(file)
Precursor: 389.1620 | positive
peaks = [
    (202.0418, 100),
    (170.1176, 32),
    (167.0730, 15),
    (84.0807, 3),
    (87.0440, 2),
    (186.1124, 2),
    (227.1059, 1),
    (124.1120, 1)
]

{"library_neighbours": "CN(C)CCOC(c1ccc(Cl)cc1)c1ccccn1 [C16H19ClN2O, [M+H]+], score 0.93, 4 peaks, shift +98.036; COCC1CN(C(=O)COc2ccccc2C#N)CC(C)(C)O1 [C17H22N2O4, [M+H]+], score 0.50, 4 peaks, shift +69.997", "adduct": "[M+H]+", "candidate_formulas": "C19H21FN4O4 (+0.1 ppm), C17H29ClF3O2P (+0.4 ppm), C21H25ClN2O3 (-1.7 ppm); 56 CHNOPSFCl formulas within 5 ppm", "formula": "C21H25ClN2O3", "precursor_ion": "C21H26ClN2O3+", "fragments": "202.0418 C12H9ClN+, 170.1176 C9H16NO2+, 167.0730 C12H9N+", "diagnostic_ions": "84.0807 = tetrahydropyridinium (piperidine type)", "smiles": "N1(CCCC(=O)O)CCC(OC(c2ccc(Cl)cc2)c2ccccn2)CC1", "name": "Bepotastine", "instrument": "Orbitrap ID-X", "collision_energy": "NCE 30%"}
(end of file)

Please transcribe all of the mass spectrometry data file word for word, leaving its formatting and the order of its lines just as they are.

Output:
Precursor: 389.1620 | positive
peaks = [
    (202.0418, 100),
    (170.1176, 32),
    (167.0730, 15),
    (84.0807, 3),
    (87.0440, 2),
    (186.1124, 2),
    (227.1059, 1),
    (124.1120, 1)
]

{"library_neighbours": "CN(C)CCOC(c1ccc(Cl)cc1)c1ccccn1 [C16H19ClN2O, [M+H]+], score 0.93, 4 peaks, shift +98.036; COCC1CN(C(=O)COc2ccccc2C#N)CC(C)(C)O1 [C17H22N2O4, [M+H]+], score 0.50, 4 peaks, shift +69.997", "adduct": "[M+H]+", "candidate_formulas": "C19H21FN4O4 (+0.1 ppm), C17H29ClF3O2P (+0.4 ppm), C21H25ClN2O3 (-1.7 ppm); 56 CHNOPSFCl formulas within 5 ppm", "formula": "C21H25ClN2O3", "precursor_ion": "C21H26ClN2O3+", "fragments": "202.0418 C12H9ClN+, 170.1176 C9H16NO2+, 167.0730 C12H9N+", "diagnostic_ions": "84.0807 = tetrahydropyridinium (piperidine type)", "smiles": "N1(CCCC(=O)O)CCC(OC(c2ccc(Cl)cc2)c2ccccn2)CC1", "name": "Bepotastine", "instrument": "Orbitrap ID-X", "collision_energy": "NCE 30%"}